of Gratitude …
of Gratitude …
It’s a new year! Hopefully, you also started yours with renewed energy and insights gained from a relaxing break. Recent talk about Google’s latest “neural machine translation,” and A.I. (artificial intelligence) had me reading up on some of the advances and issues that may impact my profession.
Doom and gloom talk of translators (written texts) and interpreters (spoken language) being replaced by computers/machines has abounded for decades. Early on in my career, over 25 years ago, some people advised me against taking this path, arguing that in the near future computers would be able to translate. Well, I didn’t believe it back then, and I still don’t.
Granted, we have come a long way with machine translation (MT) and other language-related computerized systems such as voice recognition. These days, many translators and interpreters benefit from using various computer technologies to assist in translation processes. These technologies do help us to translate more quickly and accurately. But in the final analysis, can machine translation really replace human translation? The simple answer is still “no,” and here is why: Computers cannot truly grasp meaning, because they lack consciousness. Since they are unable to understand or be conscious of themselves and others in the world, they cannot fully grasp the meaning of written or spoken language.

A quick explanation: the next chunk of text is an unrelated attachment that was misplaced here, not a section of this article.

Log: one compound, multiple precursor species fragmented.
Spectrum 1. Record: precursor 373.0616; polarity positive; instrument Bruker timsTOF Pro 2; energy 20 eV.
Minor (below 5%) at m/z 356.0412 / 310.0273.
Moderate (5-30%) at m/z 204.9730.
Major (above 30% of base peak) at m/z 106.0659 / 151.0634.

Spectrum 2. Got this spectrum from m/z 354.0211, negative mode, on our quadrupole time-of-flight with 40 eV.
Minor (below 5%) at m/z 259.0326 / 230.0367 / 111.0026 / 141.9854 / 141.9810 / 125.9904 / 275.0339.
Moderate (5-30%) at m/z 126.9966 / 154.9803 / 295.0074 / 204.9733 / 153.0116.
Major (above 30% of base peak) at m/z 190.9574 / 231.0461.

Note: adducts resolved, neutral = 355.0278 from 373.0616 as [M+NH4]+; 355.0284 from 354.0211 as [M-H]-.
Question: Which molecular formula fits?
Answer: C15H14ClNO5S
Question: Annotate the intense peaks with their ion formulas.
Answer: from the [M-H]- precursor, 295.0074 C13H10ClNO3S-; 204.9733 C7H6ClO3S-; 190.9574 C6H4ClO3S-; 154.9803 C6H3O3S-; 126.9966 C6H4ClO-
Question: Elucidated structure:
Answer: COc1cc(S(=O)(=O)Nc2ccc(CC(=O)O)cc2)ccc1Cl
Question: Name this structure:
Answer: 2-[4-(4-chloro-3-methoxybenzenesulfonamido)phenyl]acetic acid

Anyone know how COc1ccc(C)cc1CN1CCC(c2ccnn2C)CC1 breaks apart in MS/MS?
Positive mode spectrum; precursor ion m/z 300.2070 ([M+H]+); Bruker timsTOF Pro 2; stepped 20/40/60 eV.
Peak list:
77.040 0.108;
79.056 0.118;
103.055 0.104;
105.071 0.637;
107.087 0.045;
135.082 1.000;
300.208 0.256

Good! I for one am looking forward to a productive and interesting year!
For more on this, I recommend this Economist Technology Quarterly article: http://www.economist.com/technology-quarterly/2017-05-01/language
and this December article in the NY Times: http://www.nytimes.com/2016/12/14/magazine/the-great-ai-awakening.html?_r=0
Happy New Year! Your Traveling Translator
Hello, fellow adventurers, translators and travelers, how is it in your world? I (still) feel very inspired, as you can tell….
This morning, I came across this quotation about language and photography that I wanted to share:
“Photography is light-writing, the language of images. Less abstract than written or spoken language, it selects images from the existing world of appearances and arranges them in patterns. The camera-eye doesn’t think, it recognizes. It shows us what we already know, but don’t know that we know.”
― David Levi Strauss,
Before signing off, here’s my tip for the day:
Tip: Stop by the Pinakothek der Moderne/ Modern Art Museum next time you’re in Munich and enjoy this view …